Cezary Bartczak is the man behind the beautifully-made Vermeer Cameras. He makes every component in his workshop in Wroclaw and is proud to be able to share his love for film photography with countless other enthusiasts all over the world. We managed to squeeze into his busy schedule for quite an insightful interview and we are excited to share it with you today.
Hello Cezary, and welcome to the Magazine! Please introduce yourself to our readers.
Hello! My name is Cezary Bartczak and I'm a camera maker and photographer based in Wrocław, the western part of Poland. I build wooden cameras named Vermeer Cameras. The name is a kind of homage to painter Johannes Vermeer, who ingeniously captured light in his paintings, and as specialists would say: it looked like he used a camera obscura for his sketches and paintings. All cameras are handcrafted and are made in small series. Made-to-order cameras are also available. I make mostly pinhole cameras, medium format and large format. Sometimes I also make 35 mm film cameras upon request, but my interests in camera building are larger. I also make panoramic cameras with large format lenses like 6x12 cm and 6x17 cm frame sizes.
How did you start as a camera maker?
I started with simple pinhole accessories like attachments for SLR cameras with installed pinhole or zone plates. The first cameras I made were from Kiev 88 camera film back magazines. I had in my head a design for 6x6 and 6x9 cm wood pinhole cameras, but in the beginning, the equipment of my workshop was very modest. In fact, I had no workshop, only a workbench in the basement and a kitchen table for precise work. I had a few hand saws, a sander, and a drill too. Nevertheless, I made my first prototypes.
A colleague who owns a commercial carpentry shop helped me make the first series of boxes that became the bodies of my cameras. So, I assembled a couple of yellow 6x6 cameras and listed them on eBay. I still remember my first customer—it was a guy from Paris that was the owner of a wooden toy factory. We exchanged many emails later and he sent me lovely sample pictures of his work.
After that, I rented my first space for my workshop, purchased some more tools, and launched a webpage.
What made you want to work on cameras?
That was a long process, which started from a few coincidences. Almost 20 years ago while reading the Polish magazine Foto, I found an article with a tutorial on how to convert a plastic 6x6 camera "Ami" into a pinhole camera. I remember the sample pictures, they were a few long exposure shots taken at an old cemetery and they were mesmerizing. By then I decided to make a camera that could take the same pictures. After doing a few conversions on my camera, I quickly realized that sometimes it is easier to build a camera from scratch than to alter it. Making your own camera also opened more possibilities. This was also the time I found the fantastic forum about film photography: F295.org.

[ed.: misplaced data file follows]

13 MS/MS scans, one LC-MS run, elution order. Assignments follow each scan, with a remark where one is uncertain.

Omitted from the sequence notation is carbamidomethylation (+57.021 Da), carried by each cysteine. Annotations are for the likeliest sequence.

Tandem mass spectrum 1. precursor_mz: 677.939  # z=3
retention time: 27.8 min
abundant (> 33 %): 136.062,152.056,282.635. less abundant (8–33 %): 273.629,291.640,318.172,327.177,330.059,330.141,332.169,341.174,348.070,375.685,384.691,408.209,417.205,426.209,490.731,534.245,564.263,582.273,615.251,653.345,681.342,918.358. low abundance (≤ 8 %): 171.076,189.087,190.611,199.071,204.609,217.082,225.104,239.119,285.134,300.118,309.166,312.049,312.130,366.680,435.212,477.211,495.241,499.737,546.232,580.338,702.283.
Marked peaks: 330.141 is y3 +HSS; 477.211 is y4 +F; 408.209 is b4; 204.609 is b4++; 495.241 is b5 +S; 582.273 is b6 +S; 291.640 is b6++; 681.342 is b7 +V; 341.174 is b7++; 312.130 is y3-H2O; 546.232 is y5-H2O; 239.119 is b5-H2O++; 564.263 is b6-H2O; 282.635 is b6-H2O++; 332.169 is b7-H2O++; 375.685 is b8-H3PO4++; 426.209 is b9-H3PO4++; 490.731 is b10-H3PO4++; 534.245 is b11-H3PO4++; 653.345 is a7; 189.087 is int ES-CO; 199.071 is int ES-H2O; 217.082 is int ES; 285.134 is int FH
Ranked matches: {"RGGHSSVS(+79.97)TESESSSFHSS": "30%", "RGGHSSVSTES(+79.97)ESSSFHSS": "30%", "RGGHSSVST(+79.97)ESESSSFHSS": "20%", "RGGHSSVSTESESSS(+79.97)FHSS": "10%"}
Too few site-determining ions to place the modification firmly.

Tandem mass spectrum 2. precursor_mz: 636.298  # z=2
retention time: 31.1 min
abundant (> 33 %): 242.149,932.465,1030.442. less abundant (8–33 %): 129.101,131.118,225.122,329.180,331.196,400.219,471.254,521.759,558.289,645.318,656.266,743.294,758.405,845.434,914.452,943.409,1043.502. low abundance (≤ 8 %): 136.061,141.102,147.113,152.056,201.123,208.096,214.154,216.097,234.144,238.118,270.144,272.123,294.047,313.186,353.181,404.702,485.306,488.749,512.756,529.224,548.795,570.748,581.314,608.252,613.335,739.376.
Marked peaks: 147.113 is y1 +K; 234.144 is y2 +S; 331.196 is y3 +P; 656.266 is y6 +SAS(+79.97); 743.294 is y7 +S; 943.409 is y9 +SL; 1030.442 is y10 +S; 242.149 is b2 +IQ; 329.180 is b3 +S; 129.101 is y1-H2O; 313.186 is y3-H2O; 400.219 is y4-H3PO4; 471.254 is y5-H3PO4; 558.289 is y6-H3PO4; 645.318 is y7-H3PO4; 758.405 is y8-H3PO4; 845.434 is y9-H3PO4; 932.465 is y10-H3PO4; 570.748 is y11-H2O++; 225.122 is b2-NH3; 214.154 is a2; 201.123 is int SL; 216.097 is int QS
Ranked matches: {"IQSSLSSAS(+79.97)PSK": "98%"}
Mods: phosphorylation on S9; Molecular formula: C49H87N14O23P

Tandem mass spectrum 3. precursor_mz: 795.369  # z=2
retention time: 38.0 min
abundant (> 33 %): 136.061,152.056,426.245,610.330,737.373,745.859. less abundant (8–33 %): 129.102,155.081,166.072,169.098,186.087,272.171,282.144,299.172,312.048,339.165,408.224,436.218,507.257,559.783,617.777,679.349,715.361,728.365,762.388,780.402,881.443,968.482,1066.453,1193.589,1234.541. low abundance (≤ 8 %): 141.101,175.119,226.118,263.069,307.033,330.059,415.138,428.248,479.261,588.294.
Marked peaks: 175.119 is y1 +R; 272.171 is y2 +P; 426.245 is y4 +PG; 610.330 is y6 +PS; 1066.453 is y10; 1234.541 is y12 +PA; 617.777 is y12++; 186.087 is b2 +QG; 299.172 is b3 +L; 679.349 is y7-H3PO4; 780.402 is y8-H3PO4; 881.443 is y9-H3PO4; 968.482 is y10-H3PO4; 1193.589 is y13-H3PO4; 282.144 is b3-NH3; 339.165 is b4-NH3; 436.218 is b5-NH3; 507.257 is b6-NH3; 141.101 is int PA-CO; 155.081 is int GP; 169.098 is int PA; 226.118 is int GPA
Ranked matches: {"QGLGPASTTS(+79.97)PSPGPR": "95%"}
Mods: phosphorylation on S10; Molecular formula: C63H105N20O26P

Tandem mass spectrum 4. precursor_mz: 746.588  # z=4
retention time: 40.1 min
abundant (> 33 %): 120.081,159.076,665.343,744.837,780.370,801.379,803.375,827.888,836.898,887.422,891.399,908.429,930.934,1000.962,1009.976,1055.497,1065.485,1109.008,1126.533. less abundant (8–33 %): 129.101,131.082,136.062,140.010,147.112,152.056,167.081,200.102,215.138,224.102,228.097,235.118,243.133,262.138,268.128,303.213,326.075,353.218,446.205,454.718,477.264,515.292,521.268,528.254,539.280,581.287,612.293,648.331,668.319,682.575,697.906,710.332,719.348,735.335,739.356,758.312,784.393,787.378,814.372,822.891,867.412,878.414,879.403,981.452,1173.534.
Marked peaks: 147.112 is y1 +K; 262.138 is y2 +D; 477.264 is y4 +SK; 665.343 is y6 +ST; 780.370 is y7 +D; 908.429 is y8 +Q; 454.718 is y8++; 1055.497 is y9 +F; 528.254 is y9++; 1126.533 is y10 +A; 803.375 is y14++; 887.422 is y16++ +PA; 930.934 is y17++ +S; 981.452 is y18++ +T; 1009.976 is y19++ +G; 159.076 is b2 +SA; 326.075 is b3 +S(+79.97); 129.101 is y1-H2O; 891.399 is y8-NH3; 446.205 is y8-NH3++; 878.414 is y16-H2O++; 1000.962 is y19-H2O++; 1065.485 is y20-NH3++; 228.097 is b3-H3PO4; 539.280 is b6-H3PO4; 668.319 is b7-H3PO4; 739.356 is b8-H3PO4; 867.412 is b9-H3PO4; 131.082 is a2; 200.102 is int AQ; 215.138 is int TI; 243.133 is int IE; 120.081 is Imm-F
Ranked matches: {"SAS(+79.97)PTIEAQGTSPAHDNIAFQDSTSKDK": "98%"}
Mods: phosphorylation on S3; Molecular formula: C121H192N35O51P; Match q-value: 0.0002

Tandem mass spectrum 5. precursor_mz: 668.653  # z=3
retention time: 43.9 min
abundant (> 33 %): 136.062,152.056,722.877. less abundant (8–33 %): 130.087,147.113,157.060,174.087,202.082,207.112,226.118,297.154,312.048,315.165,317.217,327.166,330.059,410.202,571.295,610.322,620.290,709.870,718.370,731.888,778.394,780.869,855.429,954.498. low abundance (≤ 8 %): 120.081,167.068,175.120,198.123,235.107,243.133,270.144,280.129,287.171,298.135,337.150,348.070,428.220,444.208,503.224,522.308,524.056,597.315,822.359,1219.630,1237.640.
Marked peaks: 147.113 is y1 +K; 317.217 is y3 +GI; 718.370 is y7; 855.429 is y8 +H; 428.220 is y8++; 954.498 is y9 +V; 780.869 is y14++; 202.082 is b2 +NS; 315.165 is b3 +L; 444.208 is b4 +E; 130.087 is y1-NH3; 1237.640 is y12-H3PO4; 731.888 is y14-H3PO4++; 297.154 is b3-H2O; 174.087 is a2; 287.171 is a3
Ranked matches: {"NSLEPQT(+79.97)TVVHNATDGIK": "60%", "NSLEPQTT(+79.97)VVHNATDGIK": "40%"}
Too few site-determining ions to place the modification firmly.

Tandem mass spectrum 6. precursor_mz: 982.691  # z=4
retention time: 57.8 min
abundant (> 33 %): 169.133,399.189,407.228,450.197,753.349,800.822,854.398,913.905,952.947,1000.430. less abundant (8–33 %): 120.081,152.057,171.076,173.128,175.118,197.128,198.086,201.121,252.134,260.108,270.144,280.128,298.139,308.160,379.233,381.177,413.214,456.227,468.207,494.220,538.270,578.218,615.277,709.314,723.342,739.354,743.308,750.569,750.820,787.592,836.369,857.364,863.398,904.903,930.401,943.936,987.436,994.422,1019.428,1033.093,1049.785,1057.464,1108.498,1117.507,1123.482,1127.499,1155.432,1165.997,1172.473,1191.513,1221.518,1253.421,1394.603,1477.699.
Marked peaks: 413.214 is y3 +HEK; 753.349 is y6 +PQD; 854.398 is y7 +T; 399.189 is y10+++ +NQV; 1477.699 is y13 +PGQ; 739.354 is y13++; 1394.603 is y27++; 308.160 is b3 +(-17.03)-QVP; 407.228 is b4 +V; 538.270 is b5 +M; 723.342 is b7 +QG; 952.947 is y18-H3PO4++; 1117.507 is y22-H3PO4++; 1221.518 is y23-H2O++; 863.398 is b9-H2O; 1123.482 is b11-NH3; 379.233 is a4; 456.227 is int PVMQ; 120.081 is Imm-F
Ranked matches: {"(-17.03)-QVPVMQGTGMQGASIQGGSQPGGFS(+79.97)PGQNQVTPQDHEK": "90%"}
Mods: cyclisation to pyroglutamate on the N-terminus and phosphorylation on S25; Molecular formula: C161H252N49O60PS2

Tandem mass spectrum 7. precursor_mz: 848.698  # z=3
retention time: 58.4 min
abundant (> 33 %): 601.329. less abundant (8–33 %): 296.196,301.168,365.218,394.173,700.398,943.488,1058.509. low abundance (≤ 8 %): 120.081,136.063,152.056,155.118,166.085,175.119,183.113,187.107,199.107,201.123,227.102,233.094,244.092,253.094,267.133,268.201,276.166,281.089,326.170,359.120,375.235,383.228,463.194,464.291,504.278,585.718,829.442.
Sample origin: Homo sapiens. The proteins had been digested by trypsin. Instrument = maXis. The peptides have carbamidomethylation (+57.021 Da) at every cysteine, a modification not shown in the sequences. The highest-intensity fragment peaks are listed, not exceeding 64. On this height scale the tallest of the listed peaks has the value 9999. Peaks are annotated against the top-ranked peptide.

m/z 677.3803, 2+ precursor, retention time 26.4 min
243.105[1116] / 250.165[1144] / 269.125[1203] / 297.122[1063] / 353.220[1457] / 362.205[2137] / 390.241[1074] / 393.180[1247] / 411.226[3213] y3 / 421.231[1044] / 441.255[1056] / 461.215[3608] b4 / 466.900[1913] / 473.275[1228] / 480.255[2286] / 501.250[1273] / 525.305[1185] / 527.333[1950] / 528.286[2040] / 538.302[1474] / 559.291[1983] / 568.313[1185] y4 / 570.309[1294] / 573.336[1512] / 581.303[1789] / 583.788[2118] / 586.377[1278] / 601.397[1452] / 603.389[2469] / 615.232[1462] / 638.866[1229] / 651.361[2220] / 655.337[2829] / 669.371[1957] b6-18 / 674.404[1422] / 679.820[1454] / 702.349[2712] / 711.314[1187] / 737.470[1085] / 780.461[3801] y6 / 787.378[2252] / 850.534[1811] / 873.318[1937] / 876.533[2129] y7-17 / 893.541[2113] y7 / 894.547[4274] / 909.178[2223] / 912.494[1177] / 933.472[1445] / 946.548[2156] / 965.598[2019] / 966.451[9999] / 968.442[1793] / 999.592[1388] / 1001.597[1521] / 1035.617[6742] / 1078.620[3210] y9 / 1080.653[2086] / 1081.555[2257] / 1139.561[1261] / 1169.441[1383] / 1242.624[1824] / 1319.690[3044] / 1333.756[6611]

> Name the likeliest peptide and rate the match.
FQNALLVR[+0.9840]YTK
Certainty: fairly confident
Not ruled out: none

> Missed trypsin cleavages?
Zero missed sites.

I discovered the creations of other members from that forum and was fascinated. I soon realized that homemade cameras can be more than just make-shift photo gear that you build in your basement. Sure, some people made cameras from cardboard and old boxes, but others shared exquisite designs made from wood and brass. Both types of cameras work, but I very much liked the latter. That was a very interesting experience for me because people also shared the technical details of their projects. That's when the idea of making my own wooden cameras started.
What is your favorite thing about it?
I love it when I see people use my cameras. It's a great feeling, especially when I receive feedback like sample shots, page links, and when people upload pictures they took using my cameras. I also appreciate ideas and suggestions on how to upgrade the cameras I make.
A lot of people become repeat customers after getting their cameras from me and I really appreciate it. They want a new one and they often have their own ideas for customization or ideas for new cameras. The fact that I'm creating something that I love and earning money from it is amazing to me.
Please share your favorite cameras with our readers. What makes them your favorite?
It's very hard to pick only one camera. I very much like my ultra-wide 6x4.5cm pinhole camera. It has been my travel-mate for many years. The camera body is very small and flat (with a focal length of around 28 mm), which allows me to carry it in my jacket pocket. The viewing angle is really wide at 106 degrees, which is the equivalent of a 16 mm lens in a full-frame SLR camera. Despite the very short focal length, there is no vignetting because of the precise laser-drilled pinhole. The camera has a sliding shutter and two tripod sockets. The default frame is vertical and I have to remember to use a tripod socket on the side for landscape shots.
I also like the 6x13.5 cm curved plane panoramic pinhole camera that I made for myself. It's a very light travel version made from plywood bent in hot water. It has a half-cylindrical shape and was so time-consuming to build during the prototype stage. That's why I didn't put it up for sale along with my other camera builds. It's still one of my favorites since I love panoramic photography and it's so light and compact—a perfect add-on to your photo equipment when traveling.
How does your creative process work? Where do you get your inspiration from?
It works in a few ways. I like to browse forums about photography and groups for camera makers on Facebook, Flickr, and Pinterest. There are a lot of people all over the world, who are making and upgrading cameras and other photo equipment and it's fascinating and inspiring. Sometimes I just enter the phrase "pinhole camera", "wooden camera" or "diy camera" in my browser and look at the images that pop up.